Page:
Category Archives: Parenting Values

A Father’s Prayer for His Son

prepare-a-boy-gregory-bland A Father’s Prayer

Build me a son, O Lord, who will be strong enough to know when he is weak, and brave enough to face himself when he is afraid; one who will be proud and unbending in honest defeat, and humble and gentle in victory. Build me a son whose wishbone will not be where his backbone should be; a son who will know Thee—and that to know himself is the foundation stone of knowledge.

Lead him I pray, not in the path of ease and comfort, but under the stress and spur of difficulties and challenge. Here let him learn him learn compassion for those who fail. Build me a son whose heart will be clear, whose goal will be high; a son who will master himself before he seeks to master other men; one who will learn to laugh, yet never forget how to weep; one who will reach into the future, yet never forget the past. And after all these things are his, add, I pray, enough of a sense of humor, so that he may always be serious, yet never take himself too seriously.

Give him humility, so that he may always remember the simplicity of true greatness, the open mind of true wisdom, the meekness of true strength. Then, I, his father, will dare to whisper, “I have not lived in vain.”     —GENERAL DOUGLAS MACARTHUR,

Want to Connect with Your Child/Teen? pt.1 by Gregory Bland

connect-with-child-teen-gregory-bland

Want to connect with your child/teen?  Spend regular time in casual conversation.

Common sense?  Maybe.  Maybe not.

The busyness of our lives often dictates a need to be quick and efficient.  If we approach conversation with our children/teens in this way we can miss moments of true heart to heart connection and even subtly push our children away.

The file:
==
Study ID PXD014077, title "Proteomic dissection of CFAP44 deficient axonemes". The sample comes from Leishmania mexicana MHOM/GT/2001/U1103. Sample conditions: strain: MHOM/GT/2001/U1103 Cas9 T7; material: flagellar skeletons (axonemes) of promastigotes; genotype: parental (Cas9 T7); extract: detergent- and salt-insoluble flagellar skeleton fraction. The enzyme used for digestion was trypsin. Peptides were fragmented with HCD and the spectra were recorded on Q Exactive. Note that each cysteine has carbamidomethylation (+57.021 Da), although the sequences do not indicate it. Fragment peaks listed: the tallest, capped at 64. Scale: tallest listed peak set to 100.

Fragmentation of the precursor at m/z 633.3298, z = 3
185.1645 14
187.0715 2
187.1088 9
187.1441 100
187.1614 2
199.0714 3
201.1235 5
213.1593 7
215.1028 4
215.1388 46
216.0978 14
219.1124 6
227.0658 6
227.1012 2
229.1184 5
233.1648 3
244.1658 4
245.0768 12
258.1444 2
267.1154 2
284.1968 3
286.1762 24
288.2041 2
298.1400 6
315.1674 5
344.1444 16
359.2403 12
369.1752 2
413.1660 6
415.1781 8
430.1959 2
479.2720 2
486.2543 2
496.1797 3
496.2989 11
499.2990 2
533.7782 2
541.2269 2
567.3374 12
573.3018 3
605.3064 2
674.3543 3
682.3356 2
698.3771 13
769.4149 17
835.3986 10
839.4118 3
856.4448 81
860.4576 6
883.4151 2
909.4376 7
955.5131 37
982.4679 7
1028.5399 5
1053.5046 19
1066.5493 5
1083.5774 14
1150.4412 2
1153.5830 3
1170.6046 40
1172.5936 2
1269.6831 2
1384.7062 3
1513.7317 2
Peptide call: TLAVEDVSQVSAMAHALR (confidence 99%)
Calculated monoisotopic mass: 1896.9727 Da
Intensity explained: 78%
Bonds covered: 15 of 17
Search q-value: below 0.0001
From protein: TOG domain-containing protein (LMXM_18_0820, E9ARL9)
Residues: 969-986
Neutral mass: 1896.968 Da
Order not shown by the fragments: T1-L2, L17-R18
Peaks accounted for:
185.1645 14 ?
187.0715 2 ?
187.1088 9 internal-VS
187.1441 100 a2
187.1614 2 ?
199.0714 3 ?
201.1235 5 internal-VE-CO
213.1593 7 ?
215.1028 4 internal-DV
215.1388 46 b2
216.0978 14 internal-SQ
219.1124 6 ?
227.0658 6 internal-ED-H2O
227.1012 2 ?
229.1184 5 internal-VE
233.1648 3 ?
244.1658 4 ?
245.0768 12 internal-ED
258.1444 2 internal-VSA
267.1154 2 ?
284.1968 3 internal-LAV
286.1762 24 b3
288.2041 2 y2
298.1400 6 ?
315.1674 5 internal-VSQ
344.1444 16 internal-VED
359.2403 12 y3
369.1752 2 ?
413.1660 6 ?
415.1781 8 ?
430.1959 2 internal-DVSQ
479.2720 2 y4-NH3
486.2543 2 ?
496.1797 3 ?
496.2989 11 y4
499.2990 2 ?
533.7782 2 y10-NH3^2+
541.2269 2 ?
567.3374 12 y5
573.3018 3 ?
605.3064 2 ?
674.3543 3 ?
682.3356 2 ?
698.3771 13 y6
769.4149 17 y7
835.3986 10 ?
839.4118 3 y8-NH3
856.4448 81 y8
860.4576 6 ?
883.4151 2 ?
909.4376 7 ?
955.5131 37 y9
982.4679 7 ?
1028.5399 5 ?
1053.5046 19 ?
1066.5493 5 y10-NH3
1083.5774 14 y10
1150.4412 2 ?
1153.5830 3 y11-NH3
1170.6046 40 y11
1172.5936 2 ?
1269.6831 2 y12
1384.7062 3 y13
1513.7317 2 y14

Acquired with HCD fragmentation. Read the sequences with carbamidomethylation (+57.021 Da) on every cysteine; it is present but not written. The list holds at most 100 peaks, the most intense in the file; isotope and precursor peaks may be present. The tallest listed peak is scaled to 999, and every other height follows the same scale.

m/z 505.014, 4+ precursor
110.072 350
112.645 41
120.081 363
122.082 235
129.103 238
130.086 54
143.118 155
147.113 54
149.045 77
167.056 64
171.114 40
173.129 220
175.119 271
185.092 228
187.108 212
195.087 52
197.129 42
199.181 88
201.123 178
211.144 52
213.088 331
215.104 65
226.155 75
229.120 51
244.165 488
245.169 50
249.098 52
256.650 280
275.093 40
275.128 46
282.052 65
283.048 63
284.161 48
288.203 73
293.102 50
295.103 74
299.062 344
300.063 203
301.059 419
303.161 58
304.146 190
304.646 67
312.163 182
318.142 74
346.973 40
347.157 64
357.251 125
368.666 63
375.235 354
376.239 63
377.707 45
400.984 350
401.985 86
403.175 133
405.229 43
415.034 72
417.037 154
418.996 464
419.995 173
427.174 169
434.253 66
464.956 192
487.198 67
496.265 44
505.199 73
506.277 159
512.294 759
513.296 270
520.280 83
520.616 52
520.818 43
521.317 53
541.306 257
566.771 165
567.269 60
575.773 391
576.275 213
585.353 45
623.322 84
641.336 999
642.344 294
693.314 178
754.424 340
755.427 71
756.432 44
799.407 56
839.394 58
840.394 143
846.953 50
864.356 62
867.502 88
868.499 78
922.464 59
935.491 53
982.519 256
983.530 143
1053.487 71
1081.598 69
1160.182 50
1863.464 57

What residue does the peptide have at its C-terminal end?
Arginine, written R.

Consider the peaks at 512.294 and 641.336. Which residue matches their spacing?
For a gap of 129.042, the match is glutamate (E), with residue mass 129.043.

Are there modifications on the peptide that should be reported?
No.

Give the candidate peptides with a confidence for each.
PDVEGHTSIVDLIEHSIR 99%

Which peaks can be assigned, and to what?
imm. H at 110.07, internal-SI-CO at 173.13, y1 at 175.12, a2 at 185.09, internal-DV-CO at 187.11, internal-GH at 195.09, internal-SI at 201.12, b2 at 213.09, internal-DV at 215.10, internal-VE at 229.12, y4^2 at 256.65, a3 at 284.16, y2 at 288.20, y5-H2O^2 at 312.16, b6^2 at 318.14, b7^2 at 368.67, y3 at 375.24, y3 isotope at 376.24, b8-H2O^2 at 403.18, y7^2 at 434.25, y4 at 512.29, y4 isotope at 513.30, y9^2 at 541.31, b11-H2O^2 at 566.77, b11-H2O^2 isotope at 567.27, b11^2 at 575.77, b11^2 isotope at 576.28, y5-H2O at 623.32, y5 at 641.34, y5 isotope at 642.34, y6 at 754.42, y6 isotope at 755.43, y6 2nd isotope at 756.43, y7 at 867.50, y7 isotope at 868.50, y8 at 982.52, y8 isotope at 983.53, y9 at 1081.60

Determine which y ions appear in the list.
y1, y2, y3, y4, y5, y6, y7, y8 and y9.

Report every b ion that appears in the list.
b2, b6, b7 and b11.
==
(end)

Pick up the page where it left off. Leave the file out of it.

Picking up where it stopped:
In this desperate hope for efficiency we focus too quickly on what needs to be different, what needs to change, or the improvements we perceive will benefit our child/teen in the long run.  Often at the expense of relationship.

Spending regular time in casual conversation maintains an openness with our children/teens.  It also prevents the feeling that we only speak with our children/teens when there is an ‘issue’ to be solved.

If every conversation we have with our child/teen is driven by an agenda or focused on solving a problem or issue, it will eventually create resentment, leading them to close down and/or shut us out.

Further, we’ll miss the opportunity to discover what is truly important to our child/teen; what they are passionate about, what they love, and even what they fear or hate.   All topics that often crop up in moments of seemingly casual conversation.

Look for and create opportunities to just listen and dialogue with no agenda. You’re child/teen will appreciate it, and you will discover a wealth of hidden treasure contained within them.